To get the more equal distribution of incomes 92% of Americans want, we must have higher taxes on high incomes. But wouldn’t that kill economic growth? Extensive recent economic research says not.
We have repeatedly cut the top rates on income since WW2, from 92% to 91% under President Eisenhower, then in steeper steps down to 35% for most of the past decade. We said this would reward entrepreneurship, benefit everyone by creating more jobs, and boost economic growth. We said growing the economy would result in enough additional tax revenue to pay for the cuts. However, as this article notes: “The logic of the idea is hard to refute. It just doesn’t seem ever to have happened.”
As early as 1989 the data showed the recovery that began in 1983 and was believed to result from reductions in the personal income tax rate was caused mainly by expansionary monetary policy and to a lesser extent by growth in business investment after changes to corporate taxes in 1981. Economic growth was much higher in the 1950s when personal income tax rates were much higher.
The paper I cited in Property Tax and Fairness that modeled the impact on economic growth of property, consumption and income taxes was based on annual data for 1971-2004, a relatively short period. This much more comprehensive Review of Recent Academic Research indicates that cutting top individual income tax rates since WW2, more than twice as long a data series, had an insignificant impact on economic growth. The data suggest we should in fact raise the top income tax rate closer to a revenue-maximizing 66.1% from today’s 39.6% rate.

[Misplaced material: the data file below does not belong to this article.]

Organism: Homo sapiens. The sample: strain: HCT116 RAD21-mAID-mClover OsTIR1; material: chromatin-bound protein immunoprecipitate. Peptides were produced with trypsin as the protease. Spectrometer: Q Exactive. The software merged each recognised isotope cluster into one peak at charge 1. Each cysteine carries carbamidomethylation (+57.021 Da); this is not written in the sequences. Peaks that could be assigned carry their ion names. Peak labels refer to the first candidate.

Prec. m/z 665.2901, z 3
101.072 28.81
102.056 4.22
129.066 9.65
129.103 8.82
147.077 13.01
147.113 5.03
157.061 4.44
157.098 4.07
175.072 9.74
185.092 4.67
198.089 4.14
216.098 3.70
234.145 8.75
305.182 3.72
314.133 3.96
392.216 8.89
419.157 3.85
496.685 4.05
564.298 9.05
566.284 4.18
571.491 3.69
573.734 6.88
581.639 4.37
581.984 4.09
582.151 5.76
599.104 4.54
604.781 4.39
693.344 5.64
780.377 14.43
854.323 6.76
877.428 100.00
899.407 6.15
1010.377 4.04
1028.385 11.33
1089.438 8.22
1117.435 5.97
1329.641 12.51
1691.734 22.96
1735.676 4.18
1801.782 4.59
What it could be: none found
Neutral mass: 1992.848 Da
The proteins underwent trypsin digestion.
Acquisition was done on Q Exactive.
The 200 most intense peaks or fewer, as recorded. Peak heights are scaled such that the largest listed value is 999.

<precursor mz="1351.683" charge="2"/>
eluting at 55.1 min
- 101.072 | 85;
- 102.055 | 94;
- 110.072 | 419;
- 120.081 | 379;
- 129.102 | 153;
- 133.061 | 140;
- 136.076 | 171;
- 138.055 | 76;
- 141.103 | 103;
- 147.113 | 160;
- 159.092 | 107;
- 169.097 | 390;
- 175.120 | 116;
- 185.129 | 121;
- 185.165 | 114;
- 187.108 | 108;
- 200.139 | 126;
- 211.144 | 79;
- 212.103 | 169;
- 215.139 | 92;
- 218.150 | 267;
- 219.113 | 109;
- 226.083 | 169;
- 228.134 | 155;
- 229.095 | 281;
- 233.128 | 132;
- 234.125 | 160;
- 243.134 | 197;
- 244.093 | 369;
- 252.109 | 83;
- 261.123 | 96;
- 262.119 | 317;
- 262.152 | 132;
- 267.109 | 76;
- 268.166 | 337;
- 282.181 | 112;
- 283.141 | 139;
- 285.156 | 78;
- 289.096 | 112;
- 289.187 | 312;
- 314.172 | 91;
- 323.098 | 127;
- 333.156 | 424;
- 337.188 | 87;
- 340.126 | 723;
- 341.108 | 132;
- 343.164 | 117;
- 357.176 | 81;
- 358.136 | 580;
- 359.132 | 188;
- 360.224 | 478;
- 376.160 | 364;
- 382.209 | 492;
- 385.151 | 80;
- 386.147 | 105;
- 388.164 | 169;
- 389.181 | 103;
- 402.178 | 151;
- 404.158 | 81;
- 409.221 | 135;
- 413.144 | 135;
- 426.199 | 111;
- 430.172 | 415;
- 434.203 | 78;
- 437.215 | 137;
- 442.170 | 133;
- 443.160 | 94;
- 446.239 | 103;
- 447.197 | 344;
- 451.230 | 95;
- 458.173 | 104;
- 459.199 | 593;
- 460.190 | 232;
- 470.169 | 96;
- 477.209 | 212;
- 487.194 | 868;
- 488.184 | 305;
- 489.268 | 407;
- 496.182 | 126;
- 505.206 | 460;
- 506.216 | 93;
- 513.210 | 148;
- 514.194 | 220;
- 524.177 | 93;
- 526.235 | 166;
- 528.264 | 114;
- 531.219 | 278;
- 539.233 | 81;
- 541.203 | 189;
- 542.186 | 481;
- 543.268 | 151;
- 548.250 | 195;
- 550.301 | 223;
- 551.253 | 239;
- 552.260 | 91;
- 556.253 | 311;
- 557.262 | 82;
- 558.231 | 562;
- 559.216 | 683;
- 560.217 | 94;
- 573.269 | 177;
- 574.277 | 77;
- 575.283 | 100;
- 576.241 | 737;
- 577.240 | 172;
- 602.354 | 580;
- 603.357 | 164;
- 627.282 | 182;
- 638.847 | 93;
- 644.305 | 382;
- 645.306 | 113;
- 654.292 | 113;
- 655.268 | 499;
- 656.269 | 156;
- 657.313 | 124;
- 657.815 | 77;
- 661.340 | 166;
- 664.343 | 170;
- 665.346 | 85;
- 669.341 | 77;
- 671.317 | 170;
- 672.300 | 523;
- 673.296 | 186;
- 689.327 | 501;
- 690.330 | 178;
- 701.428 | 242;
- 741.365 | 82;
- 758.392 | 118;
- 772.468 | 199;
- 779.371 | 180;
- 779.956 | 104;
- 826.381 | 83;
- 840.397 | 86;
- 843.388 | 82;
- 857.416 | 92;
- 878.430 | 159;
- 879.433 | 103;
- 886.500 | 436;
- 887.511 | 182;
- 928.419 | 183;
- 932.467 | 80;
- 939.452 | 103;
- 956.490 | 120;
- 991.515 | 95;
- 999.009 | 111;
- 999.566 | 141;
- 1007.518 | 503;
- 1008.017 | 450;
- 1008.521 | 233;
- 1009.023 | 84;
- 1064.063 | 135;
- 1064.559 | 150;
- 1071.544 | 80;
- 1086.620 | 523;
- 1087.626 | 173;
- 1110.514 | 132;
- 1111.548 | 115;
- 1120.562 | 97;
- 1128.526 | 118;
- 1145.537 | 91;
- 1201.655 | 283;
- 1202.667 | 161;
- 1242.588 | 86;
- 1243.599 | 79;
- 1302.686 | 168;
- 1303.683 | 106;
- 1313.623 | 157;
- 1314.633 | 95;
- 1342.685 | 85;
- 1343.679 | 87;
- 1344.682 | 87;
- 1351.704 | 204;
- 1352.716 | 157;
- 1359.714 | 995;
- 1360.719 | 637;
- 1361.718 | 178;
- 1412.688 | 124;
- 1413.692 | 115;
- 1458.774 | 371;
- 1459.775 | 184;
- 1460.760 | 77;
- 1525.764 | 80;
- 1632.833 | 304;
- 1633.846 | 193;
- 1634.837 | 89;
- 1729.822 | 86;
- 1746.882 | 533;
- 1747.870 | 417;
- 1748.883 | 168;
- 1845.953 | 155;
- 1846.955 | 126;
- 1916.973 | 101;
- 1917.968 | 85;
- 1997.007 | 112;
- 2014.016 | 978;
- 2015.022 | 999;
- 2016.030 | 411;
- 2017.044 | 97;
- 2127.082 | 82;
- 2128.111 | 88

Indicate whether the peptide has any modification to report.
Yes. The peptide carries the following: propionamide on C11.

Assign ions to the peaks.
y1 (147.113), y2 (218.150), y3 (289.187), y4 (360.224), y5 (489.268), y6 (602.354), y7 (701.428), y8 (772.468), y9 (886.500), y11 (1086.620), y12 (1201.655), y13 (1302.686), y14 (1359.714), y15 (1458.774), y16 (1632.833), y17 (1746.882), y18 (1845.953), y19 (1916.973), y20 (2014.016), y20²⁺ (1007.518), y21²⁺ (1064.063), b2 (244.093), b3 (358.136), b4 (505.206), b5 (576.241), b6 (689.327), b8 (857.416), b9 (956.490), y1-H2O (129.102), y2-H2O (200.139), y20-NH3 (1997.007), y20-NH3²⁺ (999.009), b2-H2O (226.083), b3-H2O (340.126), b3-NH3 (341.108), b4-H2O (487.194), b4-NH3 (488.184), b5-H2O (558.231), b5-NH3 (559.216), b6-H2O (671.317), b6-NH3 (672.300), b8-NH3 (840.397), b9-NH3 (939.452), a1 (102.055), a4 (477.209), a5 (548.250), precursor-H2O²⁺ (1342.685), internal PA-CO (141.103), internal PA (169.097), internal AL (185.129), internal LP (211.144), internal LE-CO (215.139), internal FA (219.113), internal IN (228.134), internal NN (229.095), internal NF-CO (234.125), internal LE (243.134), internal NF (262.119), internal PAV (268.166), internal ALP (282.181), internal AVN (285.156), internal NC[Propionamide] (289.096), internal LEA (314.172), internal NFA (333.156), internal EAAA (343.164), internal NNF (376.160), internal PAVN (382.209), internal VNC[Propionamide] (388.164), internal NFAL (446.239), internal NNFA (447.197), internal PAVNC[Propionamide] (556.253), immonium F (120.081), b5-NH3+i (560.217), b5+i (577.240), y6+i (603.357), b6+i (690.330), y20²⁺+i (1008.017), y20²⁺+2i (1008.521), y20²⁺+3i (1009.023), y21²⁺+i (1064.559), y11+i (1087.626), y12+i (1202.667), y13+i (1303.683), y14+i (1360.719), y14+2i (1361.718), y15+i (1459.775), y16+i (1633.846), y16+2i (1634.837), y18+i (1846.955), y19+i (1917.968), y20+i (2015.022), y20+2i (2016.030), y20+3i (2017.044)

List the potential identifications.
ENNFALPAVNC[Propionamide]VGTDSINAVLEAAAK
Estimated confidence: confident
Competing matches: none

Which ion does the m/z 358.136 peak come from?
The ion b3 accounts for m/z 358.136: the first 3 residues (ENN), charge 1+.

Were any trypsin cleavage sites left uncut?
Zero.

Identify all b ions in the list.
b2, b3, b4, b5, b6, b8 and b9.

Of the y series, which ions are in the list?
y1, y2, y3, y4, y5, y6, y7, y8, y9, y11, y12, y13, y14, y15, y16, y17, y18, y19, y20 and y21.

What does revenue-maximizing mean? No revenue will be collected if the tax rate is 0% or 100%. There is some percentage below which tax-payers keep enough of what they earn so they keep working to earn more, and above which they lose incentive. The idea that cutting taxes would motivate growth was based on the assumption that the top rate was higher than the revenue-maximizing rate. We now know it was, and still is, substantially lower.
The result cutting the top individual income tax rate did have was to greatly increase federal budget deficits and income inequality. Income inequality grew because a low top rate motivates what economists call rent-seeking. When high income folks can keep more of what they’re paid, they have a greater incentive to get higher wages. A CEO has great influence to achieve that. Lower level workers do not. Because CEOs have the stronger bargaining position, they get a greater share of overall income. That increases income inequality without increasing economic activity.
The recent sharp growth in income inequality is because a growing share of income is generated from capital, and capital gains are taxed at lower rates than “ordinary” income. Long-term capital gains are currently taxed at a top marginal rate of 23.8% vs 39.6% for ordinary income. The CBO says this cuts annual revenue by $161B, and is the most regressive of all tax breaks. Fully 93% of the benefit goes to the top 20% of earners and two-thirds goes to the top 1%.